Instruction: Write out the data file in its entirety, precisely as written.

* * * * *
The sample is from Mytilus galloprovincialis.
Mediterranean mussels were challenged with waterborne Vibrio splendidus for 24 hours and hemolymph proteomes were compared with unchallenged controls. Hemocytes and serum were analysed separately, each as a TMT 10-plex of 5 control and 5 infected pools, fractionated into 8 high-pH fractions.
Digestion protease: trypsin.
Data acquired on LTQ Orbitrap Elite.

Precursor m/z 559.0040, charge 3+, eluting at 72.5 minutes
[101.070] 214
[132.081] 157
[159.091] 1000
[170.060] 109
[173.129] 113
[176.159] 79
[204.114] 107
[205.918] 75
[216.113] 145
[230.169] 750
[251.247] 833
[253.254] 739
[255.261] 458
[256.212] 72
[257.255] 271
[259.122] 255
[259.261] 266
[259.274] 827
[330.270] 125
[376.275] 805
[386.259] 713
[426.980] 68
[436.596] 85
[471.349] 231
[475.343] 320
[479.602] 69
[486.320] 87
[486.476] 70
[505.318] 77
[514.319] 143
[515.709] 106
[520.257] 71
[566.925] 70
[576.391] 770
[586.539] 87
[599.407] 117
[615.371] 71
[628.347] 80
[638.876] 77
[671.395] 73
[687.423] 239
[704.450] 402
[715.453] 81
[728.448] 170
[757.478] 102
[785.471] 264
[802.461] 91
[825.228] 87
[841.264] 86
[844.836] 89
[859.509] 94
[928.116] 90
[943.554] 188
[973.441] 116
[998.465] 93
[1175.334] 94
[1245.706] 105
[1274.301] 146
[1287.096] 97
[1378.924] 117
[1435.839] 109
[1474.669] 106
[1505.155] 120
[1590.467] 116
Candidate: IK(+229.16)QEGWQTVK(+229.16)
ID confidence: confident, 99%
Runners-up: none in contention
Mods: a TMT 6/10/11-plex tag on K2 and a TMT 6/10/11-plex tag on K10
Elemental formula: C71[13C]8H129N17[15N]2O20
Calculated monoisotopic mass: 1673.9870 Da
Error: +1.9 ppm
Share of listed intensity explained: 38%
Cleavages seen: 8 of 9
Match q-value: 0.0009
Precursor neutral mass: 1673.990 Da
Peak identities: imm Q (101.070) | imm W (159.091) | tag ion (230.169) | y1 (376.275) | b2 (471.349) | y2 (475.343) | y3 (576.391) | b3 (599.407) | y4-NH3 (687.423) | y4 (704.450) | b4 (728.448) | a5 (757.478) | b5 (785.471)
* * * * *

The sample is from Mytilus galloprovincialis.
Mediterranean mussels were challenged with waterborne Vibrio splendidus for 24 hours and hemolymph proteomes were compared with unchallenged controls. Hemocytes and serum were analysed separately, each as a TMT 10-plex of 5 control and 5 infected pools, fractionated into 8 high-pH fractions.
Digestion protease: trypsin.
Data acquired on LTQ Orbitrap Elite.

Precursor m/z 559.0040, charge 3+, eluting at 72.5 minutes
[101.070] 214
[132.081] 157
[159.091] 1000
[170.060] 109
[173.129] 113
[176.159] 79
[204.114] 107
[205.918] 75
[216.113] 145
[230.169] 750
[251.247] 833
[253.254] 739
[255.261] 458
[256.212] 72
[257.255] 271
[259.122] 255
[259.261] 266
[259.274] 827
[330.270] 125
[376.275] 805
[386.259] 713
[426.980] 68
[436.596] 85
[471.349] 231
[475.343] 320
[479.602] 69
[486.320] 87
[486.476] 70
[505.318] 77
[514.319] 143
[515.709] 106
[520.257] 71
[566.925] 70
[576.391] 770
[586.539] 87
[599.407] 117
[615.371] 71
[628.347] 80
[638.876] 77
[671.395] 73
[687.423] 239
[704.450] 402
[715.453] 81
[728.448] 170
[757.478] 102
[785.471] 264
[802.461] 91
[825.228] 87
[841.264] 86
[844.836] 89
[859.509] 94
[928.116] 90
[943.554] 188
[973.441] 116
[998.465] 93
[1175.334] 94
[1245.706] 105
[1274.301] 146
[1287.096] 97
[1378.924] 117
[1435.839] 109
[1474.669] 106
[1505.155] 120
[1590.467] 116
Candidate: IK(+229.16)QEGWQTVK(+229.16)
ID confidence: confident, 99%
Runners-up: none in contention
Mods: a TMT 6/10/11-plex tag on K2 and a TMT 6/10/11-plex tag on K10
Elemental formula: C71[13C]8H129N17[15N]2O20
Calculated monoisotopic mass: 1673.9870 Da
Error: +1.9 ppm
Share of listed intensity explained: 38%
Cleavages seen: 8 of 9
Match q-value: 0.0009
Precursor neutral mass: 1673.990 Da
Peak identities: imm Q (101.070) | imm W (159.091) | tag ion (230.169) | y1 (376.275) | b2 (471.349) | y2 (475.343) | y3 (576.391) | b3 (599.407) | y4-NH3 (687.423) | y4 (704.450) | b4 (728.448) | a5 (757.478) | b5 (785.471)